When I was in this stage, I went to my parents many a night, or I would confide in Mom during the day, sharing my worries or doubts about myself. My parents responded with unwavering love and encouragement. Mom reminded me that when Jesus was tempted, He quoted Scripture. As a family, we also memorized Ephesians —20 because it talks about the armor and weapons that we as Christians have to use against the attacks of Satan.

Like Dad, Mom also assured me that this stage would soon pass. One day, when I was in the throes of self-doubt and tempted to let worrisome thoughts fill my mind, Mom asked me if it would be okay if she asked Jana to talk with me. I agreed. Jana opened up and shared about how during her teenage years she had experienced many of the same struggles, and as she applied these same principles to her life she was able to slowly get out of this same emotional rut.

She said this emotional roller coaster affects a lot of teenage girls, but as you seek the Lord and grow in your relationship with Him you will be strengthened, and these trials will slowly fade away. In addition to daily striving to keep up with our hearts, they also set aside time—usually on one Saturday a month—specifically for heart-to-heart family time. Sometimes we talk with Mom, sometimes with Dad, or sometimes with both together. And we know they will keep our issues private unless we agree that they can share them with a sibling, like Mom did when Jinger needed encouragement from Jana.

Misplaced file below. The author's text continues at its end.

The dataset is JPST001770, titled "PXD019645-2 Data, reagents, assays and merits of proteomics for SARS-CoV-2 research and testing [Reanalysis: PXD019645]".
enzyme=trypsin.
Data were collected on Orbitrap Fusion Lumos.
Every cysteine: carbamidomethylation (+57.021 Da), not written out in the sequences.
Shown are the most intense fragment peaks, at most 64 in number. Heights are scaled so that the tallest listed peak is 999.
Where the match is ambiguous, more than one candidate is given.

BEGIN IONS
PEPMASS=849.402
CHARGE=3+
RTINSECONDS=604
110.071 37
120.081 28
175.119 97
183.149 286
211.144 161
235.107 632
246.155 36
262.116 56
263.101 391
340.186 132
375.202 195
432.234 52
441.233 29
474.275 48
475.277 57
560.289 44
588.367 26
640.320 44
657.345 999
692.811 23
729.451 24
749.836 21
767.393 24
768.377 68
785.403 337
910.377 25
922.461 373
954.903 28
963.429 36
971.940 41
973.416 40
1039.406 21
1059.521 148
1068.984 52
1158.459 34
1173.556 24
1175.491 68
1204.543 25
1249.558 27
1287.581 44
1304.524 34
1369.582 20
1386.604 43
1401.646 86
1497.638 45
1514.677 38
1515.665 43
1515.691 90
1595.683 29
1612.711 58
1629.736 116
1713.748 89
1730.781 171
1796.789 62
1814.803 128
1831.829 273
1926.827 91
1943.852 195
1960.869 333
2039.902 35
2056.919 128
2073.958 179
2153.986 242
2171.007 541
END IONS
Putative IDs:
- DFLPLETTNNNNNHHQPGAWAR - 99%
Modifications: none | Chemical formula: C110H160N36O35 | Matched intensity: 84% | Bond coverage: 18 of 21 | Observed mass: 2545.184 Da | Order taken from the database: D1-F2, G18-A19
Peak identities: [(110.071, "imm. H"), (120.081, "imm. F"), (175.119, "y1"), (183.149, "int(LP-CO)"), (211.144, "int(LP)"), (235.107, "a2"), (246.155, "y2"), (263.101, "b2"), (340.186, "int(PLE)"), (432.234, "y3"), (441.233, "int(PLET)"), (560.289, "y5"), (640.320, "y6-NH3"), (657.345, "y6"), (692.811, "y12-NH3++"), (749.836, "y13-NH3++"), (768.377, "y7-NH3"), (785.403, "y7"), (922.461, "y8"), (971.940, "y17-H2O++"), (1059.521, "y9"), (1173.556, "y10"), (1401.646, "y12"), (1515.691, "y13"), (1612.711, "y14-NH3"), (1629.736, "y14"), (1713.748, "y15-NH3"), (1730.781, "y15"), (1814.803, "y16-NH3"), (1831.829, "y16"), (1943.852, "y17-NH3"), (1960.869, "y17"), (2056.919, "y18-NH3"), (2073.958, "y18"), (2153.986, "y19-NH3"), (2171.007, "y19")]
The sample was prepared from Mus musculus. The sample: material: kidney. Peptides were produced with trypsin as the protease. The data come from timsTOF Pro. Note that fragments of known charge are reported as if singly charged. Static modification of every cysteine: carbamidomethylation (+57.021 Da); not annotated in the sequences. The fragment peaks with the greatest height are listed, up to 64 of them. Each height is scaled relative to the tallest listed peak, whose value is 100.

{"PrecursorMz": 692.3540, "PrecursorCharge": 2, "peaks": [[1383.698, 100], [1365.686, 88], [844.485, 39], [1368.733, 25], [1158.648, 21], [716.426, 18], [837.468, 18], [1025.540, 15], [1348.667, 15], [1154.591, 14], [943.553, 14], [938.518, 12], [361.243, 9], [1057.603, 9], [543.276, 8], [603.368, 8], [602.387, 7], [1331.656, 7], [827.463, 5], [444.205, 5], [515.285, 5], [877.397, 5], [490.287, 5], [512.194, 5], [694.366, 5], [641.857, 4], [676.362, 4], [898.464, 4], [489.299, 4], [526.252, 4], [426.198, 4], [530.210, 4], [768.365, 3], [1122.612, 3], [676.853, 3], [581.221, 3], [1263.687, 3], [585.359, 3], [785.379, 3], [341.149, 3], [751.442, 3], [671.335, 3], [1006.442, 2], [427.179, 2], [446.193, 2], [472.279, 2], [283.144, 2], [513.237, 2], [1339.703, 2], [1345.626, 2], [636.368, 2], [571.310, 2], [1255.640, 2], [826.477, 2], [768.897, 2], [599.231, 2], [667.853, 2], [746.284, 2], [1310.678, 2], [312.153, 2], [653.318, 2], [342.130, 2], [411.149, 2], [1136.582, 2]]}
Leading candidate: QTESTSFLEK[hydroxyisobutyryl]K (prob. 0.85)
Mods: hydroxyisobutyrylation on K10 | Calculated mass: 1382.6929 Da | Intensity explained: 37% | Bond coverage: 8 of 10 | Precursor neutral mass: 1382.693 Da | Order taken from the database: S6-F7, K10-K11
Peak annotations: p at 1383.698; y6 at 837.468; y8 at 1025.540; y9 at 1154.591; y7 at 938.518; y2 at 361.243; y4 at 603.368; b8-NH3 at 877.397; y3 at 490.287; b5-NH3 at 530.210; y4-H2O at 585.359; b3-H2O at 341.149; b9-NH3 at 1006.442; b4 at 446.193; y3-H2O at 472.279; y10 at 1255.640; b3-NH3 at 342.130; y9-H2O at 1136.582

Since our parents have a twenty-four-hour open-door policy, we sometimes come in at midnight, even 2 A. If we come in too late, things can get a bit entertaining. Dad sometimes finds it hard to stay awake. But after all, it is 2 A. From time to time, they might ask other simple questions—about our favorite food, restaurant, candy, coffee, ice cream, board game, color, music, clothes, and more. Mom takes notes!

She may have nineteen kids, but she wants to know every one of us in detail. What qualities do you admire in him or her? Does this friendship tend to build you up or pull you down? What do you want to do with your life? Whom do you want to be like? What skills do you want to develop? What books are you reading?

What interests you in that book and how has it influenced you? Have you ever thought about writing a book? What topic would you write about?